Legal expert: driver in crash that killed four teens could face - KWWL - Eastern Iowa Breaking News, Weather, Closings

Legal expert: driver in crash that killed four teens could face charges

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Clockwise from top left: Sean Keneally, Mitchell Kluesner, Bryce Wilwert and NIcholas Kramer, all 14. (Courtesy Western Dubuque County Community School District) Clockwise from top left: Sean Keneally, Mitchell Kluesner, Bryce Wilwert and NIcholas Kramer, all 14. (Courtesy Western Dubuque County Community School District)
DUBUQUE (KWWL) -

In situations involving multiple fatalities and a lot of people, criminal charges can take awhile to file, experts say.

That may be the case in the Dubuque County crash that killed four young teenagers last month.

According to the Dubuque County Sheriff's Office, the crash happened around 1:30 p.m. on Sat., Aug. 2, when the driver of a pick-up truck ran a stop sign and collided with a Gator utility vehicle the four boys were riding. That was at the intersection of Hartbecke and East Pleasant Grove roads in Dubuque County.

The teens, all 14 years old, were Bryce Wilwert of Placid (Dubuque County), Mitchell Kluesner of Epworth, Nick Kramer of Dyersville and Sean Kenneally of Peosta.

24-year-old Joe Connolly, of rural Holy Cross in Dubuque County, was the driver of the truck. He was uninjured in the crash, but his two passengers -- Joe Lucas, 25, of Epworth and Elissa Ericson, 21, of Cedar Rapids -- were both hurt.

Newly-available court documents show law enforcement officials suspected Connolly may have been drunk when his pick-up truck crashed into a utility vehicle carrying the four young teens. A search warrant allowed the Dubuque County Sheriff's Office to measure Connolly's blood alcohol content nearly five hours after the crash. The court documents do not say the results of that test.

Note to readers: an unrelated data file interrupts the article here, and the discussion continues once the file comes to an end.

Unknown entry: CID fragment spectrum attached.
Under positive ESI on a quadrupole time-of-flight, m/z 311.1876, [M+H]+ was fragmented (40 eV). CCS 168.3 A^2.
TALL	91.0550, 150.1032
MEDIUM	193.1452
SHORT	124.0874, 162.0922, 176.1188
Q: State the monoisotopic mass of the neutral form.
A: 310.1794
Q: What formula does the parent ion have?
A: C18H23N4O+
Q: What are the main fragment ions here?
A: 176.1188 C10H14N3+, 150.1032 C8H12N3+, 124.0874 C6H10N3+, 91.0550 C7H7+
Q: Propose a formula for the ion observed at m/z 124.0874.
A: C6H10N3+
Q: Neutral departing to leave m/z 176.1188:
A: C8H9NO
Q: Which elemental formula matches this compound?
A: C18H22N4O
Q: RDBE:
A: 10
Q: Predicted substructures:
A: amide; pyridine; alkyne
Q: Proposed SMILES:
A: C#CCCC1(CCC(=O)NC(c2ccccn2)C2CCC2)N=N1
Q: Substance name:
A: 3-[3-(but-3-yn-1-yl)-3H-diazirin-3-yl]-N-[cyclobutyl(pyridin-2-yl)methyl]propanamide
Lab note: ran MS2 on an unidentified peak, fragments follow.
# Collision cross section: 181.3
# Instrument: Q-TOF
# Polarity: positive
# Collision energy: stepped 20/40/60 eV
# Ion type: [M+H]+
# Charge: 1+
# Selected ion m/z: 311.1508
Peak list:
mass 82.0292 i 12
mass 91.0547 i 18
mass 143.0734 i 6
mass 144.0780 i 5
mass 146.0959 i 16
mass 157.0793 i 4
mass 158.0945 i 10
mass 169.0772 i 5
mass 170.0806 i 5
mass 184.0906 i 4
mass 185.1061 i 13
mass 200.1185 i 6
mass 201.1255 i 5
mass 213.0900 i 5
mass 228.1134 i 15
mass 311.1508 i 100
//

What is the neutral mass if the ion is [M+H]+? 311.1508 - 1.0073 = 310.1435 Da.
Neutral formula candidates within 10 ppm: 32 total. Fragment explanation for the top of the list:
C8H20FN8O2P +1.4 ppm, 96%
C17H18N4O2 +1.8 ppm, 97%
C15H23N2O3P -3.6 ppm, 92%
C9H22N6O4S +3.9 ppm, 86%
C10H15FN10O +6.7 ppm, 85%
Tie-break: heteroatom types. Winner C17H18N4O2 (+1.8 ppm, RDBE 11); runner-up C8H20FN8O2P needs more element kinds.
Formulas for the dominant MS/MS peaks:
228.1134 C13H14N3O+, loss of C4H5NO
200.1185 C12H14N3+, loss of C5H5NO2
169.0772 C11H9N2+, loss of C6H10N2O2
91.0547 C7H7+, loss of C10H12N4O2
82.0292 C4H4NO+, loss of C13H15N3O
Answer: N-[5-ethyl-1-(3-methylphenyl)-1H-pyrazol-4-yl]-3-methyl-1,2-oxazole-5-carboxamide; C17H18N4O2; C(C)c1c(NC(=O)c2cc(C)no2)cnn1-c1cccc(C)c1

More on what those documents detail is HERE: http://www.kwwl.com/story/26431390/2014/09/02/breaking-man-accused-of-driving-drunk-in-deadly-utv-crash

This new information has prompted many people to ask why, if officials suspected Connolly was drunk at the time of the incident, he was not arrested and charged the day of the crash.

KWWL legal analyst Karen Thalacker lends some insight.

"Law enforcement needs to gather evidence and evaluate whether a crime has been committed before they bring charges," Thalacker told KWWL Wednesday. "The opposite of that, which no one would want, is to file charges too quickly and see if there is enough evidence to support it."

In a situation like this, she said, attorneys and law enforcement officers need to make sure they have everything in line before pressing charges.

"Once the prosecutor has brought charges, the defendant can demand to be tried within ninety days - it's called the right to a speedy trial," Thalacker said. "That means the prosecutor must have enough evidence to support a conviction when he or she brings the charges."

A search of Connolly's record shows he has a number of past alcohol offenses, including a public intoxication charge from last year and an operating while intoxicated charge from four years ago.

Court documents show Connolly, when he was 20 years old, pleaded guilty in Sept. of 2010 to operating an ATV with a blood alcohol content level of 0.24, which is three times the legal limit. He spent two days in jail for the offense and was under two years' probation.

He has not been arrested or charged in connection to the Aug. 2 crash of this year.

"Prosecutors and law enforcement understand that it's excruciating for those involved in this to wait for the outcome of the investigation," Thalacker said. "However, in the end, it is in everyone's best interest that the investigation be done slowly and carefully and that if charges are brought, that they're supported by the evidence."

A friend of the Connolly family tells KWWL Joe Connolly is not coping well with this tragedy and hasn't returned to work since the crash.

RELATED: Man suspected of driving drunk in deadly UTV crash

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